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Thalassa - Bonds of Prosperity album art

Bonds of Prosperity

19th May 2017 – SIGE

01. Pitted Aegis
02. Secular Pyres
03. Face Obscure
04. Revolting Corpus

Cinematic drone stalwart William Fowler Collins and post-everything miscreant Aaron Turner are a very healthy match, and a collaboration that showcases Turner’s experimental compositions is an alluring prospect for artsy metal fans who’ve followed his increasingly left-field post-Isis output. To that end, meet Thalassa.

The description, ‘avant-drone’, might frighten even those acquainted with the denser side of experimental music, but Bonds of Prosperity is well in the American minimalist tradition; think Earth 2 with a sharper focus and you’re in the right ballpark. If you’ve come here from Isis, you might be a little bemused, but given Turner’s recent work with Mamiffer a collaboration like this makes perfect sense.

Early tracks “Pitted Aegis” and “Secular Pyres” are reasonably static, unassailable walls of hissing, powerful drone. Formidable and adversarial, it’s surprising how many adjectives can be thrown at this and not really do it justice, but in practical terms it’s full and throaty with a malicious edge over most other modern drone.

Face Obscure” separates the dronescapes with abrupt, muffled screaming; the distortion of human voices lends it an especially unsettling quality. The track ends with some arrhythmic plucked strings; it’s probably the most sonically-diverse song here, and certainly the most unnerving. “Revolting Corpus“, the concluding track, is much more fluid and explorative than previous outings and it’s firmly towards the latter half of the record where the momentum is focussed. Here the experiments are more mercurial than the harsh, monolithic drone of the initial tracks.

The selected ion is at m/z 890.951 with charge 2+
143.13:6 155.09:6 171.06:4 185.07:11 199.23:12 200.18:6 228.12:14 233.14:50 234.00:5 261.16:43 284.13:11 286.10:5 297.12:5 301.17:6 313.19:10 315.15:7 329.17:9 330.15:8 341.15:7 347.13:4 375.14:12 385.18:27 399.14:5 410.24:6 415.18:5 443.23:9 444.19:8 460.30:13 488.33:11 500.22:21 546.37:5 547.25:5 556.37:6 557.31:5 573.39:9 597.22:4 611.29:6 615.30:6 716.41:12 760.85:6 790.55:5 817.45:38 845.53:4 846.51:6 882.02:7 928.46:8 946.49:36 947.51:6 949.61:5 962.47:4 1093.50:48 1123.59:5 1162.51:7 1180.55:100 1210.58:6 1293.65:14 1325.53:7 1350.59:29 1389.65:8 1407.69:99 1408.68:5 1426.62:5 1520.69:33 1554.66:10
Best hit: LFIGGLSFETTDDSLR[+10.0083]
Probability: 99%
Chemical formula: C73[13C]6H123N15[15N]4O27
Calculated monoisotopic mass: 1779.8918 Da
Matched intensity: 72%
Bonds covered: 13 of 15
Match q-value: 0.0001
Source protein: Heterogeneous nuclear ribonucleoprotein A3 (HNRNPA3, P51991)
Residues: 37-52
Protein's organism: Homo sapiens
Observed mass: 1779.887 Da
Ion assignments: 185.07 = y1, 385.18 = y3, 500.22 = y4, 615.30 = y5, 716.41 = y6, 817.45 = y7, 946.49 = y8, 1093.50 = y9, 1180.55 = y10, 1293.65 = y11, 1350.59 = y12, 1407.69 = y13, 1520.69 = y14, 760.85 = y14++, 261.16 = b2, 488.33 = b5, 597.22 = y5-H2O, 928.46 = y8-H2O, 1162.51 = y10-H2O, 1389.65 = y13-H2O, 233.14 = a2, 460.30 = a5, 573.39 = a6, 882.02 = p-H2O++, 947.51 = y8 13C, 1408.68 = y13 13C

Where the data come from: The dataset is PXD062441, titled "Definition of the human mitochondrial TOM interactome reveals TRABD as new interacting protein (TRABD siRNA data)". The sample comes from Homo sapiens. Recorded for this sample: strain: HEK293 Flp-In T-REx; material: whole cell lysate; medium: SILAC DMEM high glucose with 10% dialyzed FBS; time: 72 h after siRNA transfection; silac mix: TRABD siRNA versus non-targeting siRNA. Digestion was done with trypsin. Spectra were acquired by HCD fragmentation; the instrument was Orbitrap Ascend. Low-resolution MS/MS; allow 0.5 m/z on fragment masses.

Even the seemingly-static early tracks do move, but their exploration is beyond glacial. By the end of the record, “Revolting Corpus“‘s pace is ice-cold, unfurling like a timelapse of a collapsing iceberg. Momentum does build, and the conclusion is a much different beastie than its inception; the hiss that haunts the record becomes more purposeful, less an unassailable wall and more lumbering.

Bonds of Prosperity is difficult and rather unwelcoming, and even those who lean towards the Merzbow/Sunn O))) side of things may find this a little hard to swallow. It’s refreshing to see that the Thalassa project appears to be completely genuine, tongues firmly out of cheeks. This is probably going to appeal to record collectors anyway, but Thalassa’s cinematic experiments do greatly benefit from the art and accompanying images that encourage a broader experience.

Thalassa are the soundtrack to narrowly passing gigantic, terrifying sea creatures. Ponderous, lugubrious and fathomless, the pair supercharge Collins’ explorative qualities and give Turner’s work more space to breathe. There’s a strong sense that this is a collaborative effort and both give leeway to each other as composers; the result is as expected, but it’s also damn effective.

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